The plaintiff is suing Fusion GPS under RICO for compiling a dossier of falsehoods to libel him.
A few months ago Thor Halvorssen, the president of the Human Rights Foundation, claimed to know from personal experience that Fusion GPS did not always do research for clients but rather manufactured accusations for them.
Halvorssen isn’t going away. He is now suing Fusion GPS under the Racketeer Influenced and Corrupt Organizations Act.
The Daily Caller reports, “EXCLUSIVE: Human Rights Activist Files RICO Suit Against Fusion GPS Founders.”
A prominent human rights activist is suing two of the founders of Fusion GPS and several Venezuelan businessmen under a statute usually associated with the Mafia.
Thor Halvorssen, the president of the Human Rights Foundation, claims that Glenn Simpson and Peter Fritsch, two former Wall Street Journal reporters who founded Fusion, engaged in a conspiracy to retaliate against him for blowing the whistle on one of Fusion’s clients, a Venezuelan power plant company called Derwick Associates.
The two Fusion founders were hired to produce a dossier and a media campaign “to depict Halvorrsen as a pedophile, heroin addict, and embezzler of the Foundation’s money,” reads Halvorssen’s lawsuit, which he filed under the Racketeer Influenced and Corrupt Organizations Act (RICO) statute.
Mostly linked to organized crime cases, RICO can also be used in civil cases against legitimate businesses. Halvorssen’s case rests on the theory that Derwick and Fusion GPS engaged in a conspiracy to intimidate a whistleblower, which Halvorssen considers himself to be because he has provided information about an alleged Derwick bribery scheme to federal authorities.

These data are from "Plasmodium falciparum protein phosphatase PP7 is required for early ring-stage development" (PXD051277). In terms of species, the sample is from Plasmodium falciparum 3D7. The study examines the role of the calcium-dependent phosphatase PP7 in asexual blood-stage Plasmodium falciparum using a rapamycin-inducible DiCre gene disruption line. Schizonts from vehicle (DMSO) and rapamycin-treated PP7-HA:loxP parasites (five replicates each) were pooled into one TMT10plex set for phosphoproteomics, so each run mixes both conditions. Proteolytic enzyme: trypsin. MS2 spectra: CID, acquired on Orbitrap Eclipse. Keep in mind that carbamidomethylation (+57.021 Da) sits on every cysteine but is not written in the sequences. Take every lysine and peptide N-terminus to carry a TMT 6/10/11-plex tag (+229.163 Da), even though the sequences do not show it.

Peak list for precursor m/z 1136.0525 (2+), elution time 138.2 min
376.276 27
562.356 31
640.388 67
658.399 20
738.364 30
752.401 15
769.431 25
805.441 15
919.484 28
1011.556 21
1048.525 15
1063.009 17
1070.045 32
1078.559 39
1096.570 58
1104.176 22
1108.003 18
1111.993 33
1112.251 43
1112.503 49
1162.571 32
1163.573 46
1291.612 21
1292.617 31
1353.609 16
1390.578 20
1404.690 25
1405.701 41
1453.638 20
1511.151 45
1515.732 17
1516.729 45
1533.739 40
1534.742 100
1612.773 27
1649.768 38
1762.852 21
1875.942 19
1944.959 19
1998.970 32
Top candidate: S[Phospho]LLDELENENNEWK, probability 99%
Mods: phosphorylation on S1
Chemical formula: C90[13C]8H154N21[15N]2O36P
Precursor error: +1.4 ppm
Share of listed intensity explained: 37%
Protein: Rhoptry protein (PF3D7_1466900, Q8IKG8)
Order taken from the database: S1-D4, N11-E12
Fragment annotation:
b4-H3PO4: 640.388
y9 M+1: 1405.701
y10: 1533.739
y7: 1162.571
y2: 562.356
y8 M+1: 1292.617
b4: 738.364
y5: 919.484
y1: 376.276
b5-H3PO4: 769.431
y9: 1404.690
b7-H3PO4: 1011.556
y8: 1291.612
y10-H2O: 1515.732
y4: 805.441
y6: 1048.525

“Thor’s got a righteous case,” G. Robert Blakey, a former federal prosecutor who drafted RICO back in 1970, told The Daily Caller News Foundation.
A RICO case requires more than one criminal act. Halvorssen alleges that Fusion did the same thing to Alek Boyd and Bill Browder.
Fusion went after Browder, the leading force behind the Magnitsky Act, on behalf of a Russian businessman who faced penalties because of the sanctions law. Fusion GPS technically worked for BakerHostetler, a law firm that represented a Russian businessman named Denis Katsyv.
As part of its work, Fusion produced research alleging that Browder laundered money out of Russia and evaded taxes.
In a bizarre twist, some of Fusion’s research was taken into the June 9, 2016 Trump Tower meeting between Donald Trump Jr. and a group of Russians. Fusion was working at the time with two of the Russian attendees, Natalia Veselnitskaya and Rinat Akhmetshin.
Halvorssen’s suit does not mention Fusion GPS’s most infamous project: the Steele dossier. Working for the Clinton campaign and DNC, Fusion hired former British spy Christopher Steele in June 2016 to investigate Donald Trump and members of his campaign.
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